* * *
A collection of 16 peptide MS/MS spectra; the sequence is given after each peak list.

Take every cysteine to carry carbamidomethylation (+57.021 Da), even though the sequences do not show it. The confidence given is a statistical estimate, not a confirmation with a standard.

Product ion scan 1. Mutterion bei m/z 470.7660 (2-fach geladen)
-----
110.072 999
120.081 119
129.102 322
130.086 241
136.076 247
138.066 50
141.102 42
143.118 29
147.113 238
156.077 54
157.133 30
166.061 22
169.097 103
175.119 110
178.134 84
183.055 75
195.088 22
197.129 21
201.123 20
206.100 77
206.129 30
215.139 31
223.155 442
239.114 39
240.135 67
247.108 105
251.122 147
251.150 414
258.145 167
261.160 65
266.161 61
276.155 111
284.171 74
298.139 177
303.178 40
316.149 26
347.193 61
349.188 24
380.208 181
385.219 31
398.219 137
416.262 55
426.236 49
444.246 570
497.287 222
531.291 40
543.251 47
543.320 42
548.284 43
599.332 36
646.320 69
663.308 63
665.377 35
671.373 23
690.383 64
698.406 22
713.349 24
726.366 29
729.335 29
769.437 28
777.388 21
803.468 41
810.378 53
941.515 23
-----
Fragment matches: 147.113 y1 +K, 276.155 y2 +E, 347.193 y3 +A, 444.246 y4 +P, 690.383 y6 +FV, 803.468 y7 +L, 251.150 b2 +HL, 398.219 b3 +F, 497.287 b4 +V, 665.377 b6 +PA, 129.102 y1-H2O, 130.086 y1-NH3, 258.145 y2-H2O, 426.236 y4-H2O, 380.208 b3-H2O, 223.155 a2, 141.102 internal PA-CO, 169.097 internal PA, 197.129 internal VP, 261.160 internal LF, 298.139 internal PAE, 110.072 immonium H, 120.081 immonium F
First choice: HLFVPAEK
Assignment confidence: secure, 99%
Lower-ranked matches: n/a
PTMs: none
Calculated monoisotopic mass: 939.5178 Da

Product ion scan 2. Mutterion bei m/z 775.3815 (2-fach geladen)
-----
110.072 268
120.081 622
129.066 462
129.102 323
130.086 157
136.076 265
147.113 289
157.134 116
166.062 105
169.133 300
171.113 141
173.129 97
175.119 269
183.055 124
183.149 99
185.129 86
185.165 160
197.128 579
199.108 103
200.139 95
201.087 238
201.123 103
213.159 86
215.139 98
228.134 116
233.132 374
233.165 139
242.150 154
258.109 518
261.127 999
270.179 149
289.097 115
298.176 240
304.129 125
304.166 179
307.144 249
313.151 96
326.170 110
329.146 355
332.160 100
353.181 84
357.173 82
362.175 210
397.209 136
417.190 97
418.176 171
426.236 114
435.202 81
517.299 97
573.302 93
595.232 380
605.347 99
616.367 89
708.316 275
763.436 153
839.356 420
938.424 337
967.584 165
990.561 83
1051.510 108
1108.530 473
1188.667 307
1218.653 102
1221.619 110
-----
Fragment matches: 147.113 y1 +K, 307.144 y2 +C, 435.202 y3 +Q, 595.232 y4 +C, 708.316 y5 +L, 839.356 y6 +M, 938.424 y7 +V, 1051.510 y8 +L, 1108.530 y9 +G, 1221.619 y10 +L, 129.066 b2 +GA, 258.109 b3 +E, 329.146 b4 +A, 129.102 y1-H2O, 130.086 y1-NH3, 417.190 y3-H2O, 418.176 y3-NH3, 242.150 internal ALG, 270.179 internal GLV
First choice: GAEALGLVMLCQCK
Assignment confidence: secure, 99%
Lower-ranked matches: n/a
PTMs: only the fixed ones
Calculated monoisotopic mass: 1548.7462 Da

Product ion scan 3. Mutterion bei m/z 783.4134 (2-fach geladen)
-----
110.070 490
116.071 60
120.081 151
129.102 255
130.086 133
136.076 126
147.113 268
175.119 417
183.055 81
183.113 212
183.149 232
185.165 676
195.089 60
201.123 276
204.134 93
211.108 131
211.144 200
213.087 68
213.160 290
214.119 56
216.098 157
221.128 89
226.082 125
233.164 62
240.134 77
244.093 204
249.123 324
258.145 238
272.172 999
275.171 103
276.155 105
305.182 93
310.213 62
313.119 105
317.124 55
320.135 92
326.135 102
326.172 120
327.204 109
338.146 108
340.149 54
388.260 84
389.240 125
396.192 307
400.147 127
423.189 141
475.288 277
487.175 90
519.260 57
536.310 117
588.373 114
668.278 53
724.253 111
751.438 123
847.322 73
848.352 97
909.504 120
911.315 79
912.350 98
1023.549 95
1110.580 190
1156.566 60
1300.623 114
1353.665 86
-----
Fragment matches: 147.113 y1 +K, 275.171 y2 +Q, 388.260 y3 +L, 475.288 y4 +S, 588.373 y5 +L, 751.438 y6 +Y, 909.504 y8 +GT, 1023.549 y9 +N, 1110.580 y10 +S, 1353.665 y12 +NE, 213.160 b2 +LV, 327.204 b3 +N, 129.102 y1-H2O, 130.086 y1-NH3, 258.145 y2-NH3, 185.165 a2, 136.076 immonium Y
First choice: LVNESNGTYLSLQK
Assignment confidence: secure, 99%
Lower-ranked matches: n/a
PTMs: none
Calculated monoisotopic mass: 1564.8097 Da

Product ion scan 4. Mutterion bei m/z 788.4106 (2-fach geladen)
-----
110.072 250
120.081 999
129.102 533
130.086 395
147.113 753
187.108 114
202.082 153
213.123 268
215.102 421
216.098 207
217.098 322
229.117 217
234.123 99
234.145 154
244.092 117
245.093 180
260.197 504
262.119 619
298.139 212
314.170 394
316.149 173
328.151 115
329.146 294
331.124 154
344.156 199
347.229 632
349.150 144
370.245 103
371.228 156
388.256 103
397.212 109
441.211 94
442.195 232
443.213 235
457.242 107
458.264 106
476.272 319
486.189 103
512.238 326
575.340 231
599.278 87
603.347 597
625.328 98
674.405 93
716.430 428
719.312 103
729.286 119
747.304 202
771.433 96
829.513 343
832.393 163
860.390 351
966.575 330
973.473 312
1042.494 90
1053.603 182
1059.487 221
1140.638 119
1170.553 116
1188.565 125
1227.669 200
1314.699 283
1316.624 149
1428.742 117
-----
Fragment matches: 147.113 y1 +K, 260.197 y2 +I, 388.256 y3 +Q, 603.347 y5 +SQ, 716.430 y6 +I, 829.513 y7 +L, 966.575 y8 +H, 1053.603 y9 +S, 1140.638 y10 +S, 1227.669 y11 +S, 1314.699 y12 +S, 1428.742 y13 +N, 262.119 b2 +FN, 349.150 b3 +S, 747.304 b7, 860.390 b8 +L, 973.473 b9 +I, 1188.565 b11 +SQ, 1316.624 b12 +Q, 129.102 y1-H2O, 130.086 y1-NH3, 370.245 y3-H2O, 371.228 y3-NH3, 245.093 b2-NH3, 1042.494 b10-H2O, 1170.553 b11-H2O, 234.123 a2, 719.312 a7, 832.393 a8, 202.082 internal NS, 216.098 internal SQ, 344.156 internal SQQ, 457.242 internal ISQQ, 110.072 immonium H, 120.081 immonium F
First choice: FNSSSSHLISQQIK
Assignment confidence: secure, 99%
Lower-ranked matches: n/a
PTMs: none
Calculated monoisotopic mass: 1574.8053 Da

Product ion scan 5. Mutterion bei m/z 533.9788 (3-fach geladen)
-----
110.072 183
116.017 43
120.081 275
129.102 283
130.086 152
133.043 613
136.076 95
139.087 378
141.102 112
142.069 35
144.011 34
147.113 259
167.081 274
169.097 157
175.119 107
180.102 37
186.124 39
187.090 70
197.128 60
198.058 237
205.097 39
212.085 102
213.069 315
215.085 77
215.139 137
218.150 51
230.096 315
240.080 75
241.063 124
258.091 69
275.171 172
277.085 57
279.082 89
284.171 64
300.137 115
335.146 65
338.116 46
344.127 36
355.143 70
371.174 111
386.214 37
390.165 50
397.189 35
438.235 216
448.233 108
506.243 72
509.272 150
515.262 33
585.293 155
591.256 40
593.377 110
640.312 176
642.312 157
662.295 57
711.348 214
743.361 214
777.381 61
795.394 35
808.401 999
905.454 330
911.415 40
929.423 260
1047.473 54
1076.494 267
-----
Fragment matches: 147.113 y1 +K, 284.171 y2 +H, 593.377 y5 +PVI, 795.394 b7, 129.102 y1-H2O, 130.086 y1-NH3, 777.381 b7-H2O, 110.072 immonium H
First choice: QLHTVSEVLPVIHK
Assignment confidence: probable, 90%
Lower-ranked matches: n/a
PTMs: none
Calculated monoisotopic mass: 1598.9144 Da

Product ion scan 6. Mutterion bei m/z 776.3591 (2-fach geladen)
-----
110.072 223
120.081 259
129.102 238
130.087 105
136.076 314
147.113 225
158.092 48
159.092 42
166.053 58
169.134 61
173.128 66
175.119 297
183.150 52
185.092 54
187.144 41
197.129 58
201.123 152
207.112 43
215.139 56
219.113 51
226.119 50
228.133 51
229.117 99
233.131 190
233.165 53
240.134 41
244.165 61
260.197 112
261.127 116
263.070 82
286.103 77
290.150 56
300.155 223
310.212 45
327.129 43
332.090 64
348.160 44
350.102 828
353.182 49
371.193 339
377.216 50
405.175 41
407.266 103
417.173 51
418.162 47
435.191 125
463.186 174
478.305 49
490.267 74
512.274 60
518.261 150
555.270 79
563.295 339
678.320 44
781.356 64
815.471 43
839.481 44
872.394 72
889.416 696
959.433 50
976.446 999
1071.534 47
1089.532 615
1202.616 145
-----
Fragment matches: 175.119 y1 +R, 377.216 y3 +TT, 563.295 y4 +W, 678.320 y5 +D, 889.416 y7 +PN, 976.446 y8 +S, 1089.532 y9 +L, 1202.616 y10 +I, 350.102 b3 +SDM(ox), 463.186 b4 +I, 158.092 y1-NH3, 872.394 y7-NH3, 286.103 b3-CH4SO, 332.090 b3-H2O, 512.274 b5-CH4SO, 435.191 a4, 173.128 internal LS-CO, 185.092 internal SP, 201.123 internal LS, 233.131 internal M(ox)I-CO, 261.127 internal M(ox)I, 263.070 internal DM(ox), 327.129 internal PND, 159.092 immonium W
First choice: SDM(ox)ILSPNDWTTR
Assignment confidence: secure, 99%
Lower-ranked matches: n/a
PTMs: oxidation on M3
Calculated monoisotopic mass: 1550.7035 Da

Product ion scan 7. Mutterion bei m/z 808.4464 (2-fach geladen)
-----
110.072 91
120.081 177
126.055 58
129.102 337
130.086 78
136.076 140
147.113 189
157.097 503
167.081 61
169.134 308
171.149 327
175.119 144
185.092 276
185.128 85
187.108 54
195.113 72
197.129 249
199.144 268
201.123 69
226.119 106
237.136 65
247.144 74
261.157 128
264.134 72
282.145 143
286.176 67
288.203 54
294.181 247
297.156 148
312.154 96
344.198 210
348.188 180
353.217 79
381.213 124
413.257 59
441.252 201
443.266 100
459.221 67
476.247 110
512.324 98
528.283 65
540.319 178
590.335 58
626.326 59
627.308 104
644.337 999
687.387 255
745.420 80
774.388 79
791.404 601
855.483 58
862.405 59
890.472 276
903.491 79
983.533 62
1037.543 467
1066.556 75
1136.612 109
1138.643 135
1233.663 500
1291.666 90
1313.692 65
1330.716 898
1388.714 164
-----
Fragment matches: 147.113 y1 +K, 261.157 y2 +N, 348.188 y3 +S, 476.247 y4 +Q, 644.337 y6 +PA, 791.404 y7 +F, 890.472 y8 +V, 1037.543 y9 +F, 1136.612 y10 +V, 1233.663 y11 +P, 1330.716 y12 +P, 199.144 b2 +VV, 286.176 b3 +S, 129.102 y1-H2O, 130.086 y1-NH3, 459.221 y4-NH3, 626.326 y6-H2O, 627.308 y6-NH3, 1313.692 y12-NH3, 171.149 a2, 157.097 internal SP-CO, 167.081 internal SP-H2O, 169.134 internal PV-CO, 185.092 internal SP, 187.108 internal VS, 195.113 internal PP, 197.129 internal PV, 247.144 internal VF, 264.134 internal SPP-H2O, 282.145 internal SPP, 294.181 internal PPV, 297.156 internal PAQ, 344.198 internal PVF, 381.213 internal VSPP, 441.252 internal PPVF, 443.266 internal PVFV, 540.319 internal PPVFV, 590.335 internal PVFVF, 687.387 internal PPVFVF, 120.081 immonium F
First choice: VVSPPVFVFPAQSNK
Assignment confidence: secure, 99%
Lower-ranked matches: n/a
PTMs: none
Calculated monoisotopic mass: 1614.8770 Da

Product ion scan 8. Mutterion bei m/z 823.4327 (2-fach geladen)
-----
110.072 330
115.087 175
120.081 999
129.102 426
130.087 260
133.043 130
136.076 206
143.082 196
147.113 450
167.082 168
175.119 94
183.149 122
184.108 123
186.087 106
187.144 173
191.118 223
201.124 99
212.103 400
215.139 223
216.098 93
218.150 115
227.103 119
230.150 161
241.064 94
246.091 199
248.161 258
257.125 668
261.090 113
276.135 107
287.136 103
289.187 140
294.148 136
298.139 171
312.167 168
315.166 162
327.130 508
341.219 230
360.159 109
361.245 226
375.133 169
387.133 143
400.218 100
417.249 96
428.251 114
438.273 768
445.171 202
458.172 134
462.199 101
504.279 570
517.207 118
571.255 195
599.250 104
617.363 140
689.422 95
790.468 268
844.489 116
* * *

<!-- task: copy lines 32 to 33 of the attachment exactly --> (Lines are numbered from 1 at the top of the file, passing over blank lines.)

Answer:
251.150 414
258.145 167